Paclitaxel plus carboplatin was noninferior to paclitaxel plus cisplatin in extending overall survival in incurable metastatic or recurrent cervical cancer in a multicenter open-label randomized phase III clinical trial published online March 3 in Journal of Clinical Oncology.

Given that carboplatin induces less toxicity than does cisplatin, doesn’t require 24-hour hospitalization when administered, and doesn’t require monitored hydration to prevent nephrotoxicity as cisplatin does, the paclitaxel-plus-carboplatin therapy should be a standard treatment option for this patient population, said Dr. Ryo Kitagawa of NTT Medical Center, Tokyo, and associates.

Worldwide, cisplatin plus paclitaxel is considered the standard cytotoxic treatment for metastatic or recurrent cervical cancer. Carboplatin has been reported to be less effective in three studies, but the two agents have never been compared against each other in a phase III trial. Dr. Kitagawa and her associates performed such a comparison study in 253 women whose disease was not amenable to curative surgery or radiotherapy. These patients were randomly assigned to receive either paclitaxel plus carboplatin (126 patients) or standard paclitaxel plus cisplatin (127 patients) and were followed for a median of 18 months.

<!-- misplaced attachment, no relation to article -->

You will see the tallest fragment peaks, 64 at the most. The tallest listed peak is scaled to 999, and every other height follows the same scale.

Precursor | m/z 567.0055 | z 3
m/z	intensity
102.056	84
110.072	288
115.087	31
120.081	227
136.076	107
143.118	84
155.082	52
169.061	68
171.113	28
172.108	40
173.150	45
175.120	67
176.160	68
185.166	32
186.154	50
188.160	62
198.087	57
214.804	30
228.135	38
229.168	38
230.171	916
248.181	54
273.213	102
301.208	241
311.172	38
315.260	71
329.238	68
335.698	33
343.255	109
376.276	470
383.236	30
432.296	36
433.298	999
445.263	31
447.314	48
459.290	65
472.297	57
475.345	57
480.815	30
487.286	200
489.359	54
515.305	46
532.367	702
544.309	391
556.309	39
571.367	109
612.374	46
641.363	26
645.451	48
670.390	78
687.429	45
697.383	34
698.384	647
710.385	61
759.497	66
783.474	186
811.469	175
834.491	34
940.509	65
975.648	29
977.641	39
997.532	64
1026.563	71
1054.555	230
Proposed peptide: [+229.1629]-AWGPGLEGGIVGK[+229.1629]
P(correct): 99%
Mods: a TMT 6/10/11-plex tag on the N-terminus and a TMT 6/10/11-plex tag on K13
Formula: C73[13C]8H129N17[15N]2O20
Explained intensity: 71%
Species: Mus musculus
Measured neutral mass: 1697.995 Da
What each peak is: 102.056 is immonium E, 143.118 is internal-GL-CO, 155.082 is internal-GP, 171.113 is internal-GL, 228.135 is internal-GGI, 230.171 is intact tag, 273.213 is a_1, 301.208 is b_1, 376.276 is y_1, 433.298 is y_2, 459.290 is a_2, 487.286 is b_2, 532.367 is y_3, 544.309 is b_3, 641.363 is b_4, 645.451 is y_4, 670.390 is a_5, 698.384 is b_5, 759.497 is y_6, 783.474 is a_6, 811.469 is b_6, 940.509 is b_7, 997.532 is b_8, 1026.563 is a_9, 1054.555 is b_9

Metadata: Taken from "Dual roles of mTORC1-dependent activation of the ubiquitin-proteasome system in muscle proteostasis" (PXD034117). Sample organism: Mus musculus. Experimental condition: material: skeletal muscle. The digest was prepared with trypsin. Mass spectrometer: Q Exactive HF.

The carboplatin regimen, with a median overall survival of 17.5 months, proved to be noninferior to the cisplatin regimen, which had a median OS of 18.3 months. The carboplatin regimen also was either noninferior or superior to the cisplatin regimen for the secondary outcomes of progression-free survival (6.2 months vs. 6.9 months), complete response rate (7.1% vs. 3.9%), and complete or partial response rate (62.6% vs. 58.8%), the investigators said (J. Clin. Oncol. 2015 March 3 [doi:10.1200/JCO.2014.58.4391]).

The percentages of patients who completed the treatment protocol were nearly the same in both study groups (72% and 71%), and the patients who discontinued treatment because of adverse effects also was similar (9.5% and 11.8%). Quality of life was judged to be significantly better with the carboplatin regimen because the percentage of nonhospitalization time was much greater (61.9% vs 46.4%). The carboplatin regimen also induced markedly less grade 4 neutropenia, grade 3-4 febrile neutropenia, creatinine elevation, and nausea/vomiting, but thrombocytopenia and reversible neuropathy tended to be more frequent with carboplatin than with cisplatin.